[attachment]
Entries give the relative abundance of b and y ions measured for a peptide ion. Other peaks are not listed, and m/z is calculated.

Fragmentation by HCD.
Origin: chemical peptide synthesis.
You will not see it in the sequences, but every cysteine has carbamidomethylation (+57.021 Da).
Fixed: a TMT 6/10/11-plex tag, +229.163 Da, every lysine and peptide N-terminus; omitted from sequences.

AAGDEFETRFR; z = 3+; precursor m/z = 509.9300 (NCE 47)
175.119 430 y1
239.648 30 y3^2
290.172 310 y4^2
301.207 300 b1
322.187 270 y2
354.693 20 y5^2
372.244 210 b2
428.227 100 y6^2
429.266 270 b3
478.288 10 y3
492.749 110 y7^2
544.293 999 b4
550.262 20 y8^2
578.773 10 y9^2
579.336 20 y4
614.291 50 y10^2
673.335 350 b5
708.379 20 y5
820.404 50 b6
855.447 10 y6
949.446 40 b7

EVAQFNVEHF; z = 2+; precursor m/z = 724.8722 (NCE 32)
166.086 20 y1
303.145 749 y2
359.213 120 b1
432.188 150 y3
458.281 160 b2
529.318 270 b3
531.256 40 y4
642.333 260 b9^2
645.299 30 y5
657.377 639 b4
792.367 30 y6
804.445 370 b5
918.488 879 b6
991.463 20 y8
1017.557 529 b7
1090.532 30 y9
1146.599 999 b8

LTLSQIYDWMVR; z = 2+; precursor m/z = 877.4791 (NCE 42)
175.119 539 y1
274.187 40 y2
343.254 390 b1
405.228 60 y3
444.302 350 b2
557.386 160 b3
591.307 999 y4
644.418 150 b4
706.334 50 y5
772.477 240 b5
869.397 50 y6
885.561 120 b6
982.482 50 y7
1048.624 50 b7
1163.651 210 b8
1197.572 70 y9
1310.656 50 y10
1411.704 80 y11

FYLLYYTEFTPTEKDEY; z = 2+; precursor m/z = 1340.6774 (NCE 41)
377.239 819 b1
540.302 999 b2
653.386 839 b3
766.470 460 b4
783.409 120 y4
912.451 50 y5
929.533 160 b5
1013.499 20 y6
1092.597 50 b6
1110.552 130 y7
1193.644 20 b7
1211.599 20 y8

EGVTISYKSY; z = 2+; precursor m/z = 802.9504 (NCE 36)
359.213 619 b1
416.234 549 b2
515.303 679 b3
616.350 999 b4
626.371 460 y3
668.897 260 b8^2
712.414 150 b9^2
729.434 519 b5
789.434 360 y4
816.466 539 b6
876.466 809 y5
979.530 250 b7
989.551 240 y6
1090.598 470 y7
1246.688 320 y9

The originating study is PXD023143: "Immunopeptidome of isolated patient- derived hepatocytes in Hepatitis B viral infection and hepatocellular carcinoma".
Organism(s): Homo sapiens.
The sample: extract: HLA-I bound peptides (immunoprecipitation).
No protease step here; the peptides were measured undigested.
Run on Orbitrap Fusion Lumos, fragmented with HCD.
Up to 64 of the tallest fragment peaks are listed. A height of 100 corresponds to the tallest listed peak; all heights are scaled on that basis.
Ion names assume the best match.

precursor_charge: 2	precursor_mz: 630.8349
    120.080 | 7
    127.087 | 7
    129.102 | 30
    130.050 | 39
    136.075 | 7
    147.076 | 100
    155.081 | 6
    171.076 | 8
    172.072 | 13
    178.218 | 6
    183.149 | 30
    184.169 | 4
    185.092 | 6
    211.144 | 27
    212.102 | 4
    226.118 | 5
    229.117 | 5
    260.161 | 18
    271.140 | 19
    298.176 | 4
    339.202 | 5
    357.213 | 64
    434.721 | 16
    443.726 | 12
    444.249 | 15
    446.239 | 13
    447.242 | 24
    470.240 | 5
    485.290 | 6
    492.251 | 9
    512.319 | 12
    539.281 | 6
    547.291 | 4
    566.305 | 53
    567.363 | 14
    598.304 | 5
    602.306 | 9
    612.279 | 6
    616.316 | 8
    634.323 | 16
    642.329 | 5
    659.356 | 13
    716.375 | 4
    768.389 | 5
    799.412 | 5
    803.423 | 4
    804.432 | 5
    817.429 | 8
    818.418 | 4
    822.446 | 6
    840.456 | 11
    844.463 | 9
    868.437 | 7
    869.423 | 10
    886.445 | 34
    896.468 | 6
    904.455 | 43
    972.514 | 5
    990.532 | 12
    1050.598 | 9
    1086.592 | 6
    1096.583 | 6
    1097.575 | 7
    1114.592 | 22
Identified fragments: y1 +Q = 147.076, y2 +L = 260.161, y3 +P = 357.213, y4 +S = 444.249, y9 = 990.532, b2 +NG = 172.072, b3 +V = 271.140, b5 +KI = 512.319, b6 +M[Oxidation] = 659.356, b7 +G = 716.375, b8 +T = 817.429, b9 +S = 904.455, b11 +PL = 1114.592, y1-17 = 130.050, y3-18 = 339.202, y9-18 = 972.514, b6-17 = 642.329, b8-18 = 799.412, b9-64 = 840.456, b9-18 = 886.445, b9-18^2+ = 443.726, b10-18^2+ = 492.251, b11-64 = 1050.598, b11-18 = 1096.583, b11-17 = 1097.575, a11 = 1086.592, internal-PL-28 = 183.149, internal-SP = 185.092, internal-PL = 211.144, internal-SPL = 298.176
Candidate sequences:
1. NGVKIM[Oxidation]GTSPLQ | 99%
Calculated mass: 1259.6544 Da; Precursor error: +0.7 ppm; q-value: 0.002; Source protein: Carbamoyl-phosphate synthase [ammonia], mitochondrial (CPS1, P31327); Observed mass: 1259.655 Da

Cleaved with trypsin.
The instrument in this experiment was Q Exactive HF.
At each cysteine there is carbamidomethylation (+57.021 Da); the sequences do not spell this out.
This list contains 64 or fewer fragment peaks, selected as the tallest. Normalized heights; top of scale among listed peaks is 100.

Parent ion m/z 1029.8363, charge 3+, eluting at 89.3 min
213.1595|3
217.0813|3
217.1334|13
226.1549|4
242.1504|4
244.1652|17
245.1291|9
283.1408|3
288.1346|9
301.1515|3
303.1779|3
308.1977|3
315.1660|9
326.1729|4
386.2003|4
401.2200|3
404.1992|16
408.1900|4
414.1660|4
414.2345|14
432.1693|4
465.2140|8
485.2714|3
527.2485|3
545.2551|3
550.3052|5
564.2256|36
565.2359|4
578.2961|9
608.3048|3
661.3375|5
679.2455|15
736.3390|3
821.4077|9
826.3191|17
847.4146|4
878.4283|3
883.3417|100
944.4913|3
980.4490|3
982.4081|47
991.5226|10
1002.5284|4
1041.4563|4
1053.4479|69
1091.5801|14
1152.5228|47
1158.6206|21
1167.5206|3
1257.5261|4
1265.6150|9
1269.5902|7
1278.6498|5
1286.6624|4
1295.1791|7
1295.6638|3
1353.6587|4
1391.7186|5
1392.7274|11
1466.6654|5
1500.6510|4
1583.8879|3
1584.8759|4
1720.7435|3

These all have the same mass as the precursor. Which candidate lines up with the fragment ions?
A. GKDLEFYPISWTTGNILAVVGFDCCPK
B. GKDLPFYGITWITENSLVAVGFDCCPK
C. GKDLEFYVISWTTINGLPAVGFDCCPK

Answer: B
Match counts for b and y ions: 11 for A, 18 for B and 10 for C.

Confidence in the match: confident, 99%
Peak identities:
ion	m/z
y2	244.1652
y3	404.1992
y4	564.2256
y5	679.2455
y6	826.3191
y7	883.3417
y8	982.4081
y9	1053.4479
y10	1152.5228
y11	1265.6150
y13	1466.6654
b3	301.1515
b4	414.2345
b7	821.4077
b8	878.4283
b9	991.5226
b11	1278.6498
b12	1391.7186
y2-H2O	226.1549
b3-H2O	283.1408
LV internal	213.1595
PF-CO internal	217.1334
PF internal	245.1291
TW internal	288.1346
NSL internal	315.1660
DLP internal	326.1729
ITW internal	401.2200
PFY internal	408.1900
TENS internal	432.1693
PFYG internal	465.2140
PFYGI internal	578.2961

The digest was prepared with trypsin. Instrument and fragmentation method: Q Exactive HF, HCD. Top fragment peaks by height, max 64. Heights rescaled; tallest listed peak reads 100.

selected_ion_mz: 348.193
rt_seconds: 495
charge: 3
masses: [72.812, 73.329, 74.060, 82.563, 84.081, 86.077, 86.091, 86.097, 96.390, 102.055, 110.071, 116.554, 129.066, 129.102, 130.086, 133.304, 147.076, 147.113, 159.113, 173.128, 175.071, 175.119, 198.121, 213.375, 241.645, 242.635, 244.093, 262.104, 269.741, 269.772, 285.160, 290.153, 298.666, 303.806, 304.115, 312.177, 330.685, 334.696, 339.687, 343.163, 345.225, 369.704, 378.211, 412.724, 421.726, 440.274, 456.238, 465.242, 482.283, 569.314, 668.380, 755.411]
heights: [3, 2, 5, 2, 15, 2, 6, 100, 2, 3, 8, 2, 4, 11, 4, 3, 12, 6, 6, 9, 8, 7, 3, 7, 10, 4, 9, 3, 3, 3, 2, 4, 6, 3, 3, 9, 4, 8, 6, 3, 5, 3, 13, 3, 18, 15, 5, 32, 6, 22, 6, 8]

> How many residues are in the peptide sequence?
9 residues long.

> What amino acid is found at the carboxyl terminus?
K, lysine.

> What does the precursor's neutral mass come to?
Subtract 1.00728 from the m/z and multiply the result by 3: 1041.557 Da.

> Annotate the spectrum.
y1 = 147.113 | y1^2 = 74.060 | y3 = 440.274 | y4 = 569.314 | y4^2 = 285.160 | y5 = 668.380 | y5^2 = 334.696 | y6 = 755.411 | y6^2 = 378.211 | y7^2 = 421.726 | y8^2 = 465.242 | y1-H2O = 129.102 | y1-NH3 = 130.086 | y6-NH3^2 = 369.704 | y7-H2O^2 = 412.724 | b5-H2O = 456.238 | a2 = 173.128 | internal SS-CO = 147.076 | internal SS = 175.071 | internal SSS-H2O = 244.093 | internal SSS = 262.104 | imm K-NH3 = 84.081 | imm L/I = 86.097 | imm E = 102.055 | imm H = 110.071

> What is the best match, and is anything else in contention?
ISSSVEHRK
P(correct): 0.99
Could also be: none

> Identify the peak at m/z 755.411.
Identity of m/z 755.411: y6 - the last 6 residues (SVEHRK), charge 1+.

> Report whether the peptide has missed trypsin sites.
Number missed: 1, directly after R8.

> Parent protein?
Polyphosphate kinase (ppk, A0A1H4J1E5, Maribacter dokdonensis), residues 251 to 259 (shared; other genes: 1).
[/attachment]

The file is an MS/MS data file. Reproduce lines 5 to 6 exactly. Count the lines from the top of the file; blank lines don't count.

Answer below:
Fixed: a TMT 6/10/11-plex tag, +229.163 Da, every lysine and peptide N-terminus; omitted from sequences.

AAGDEFETRFR; z = 3+; precursor m/z = 509.9300 (NCE 47)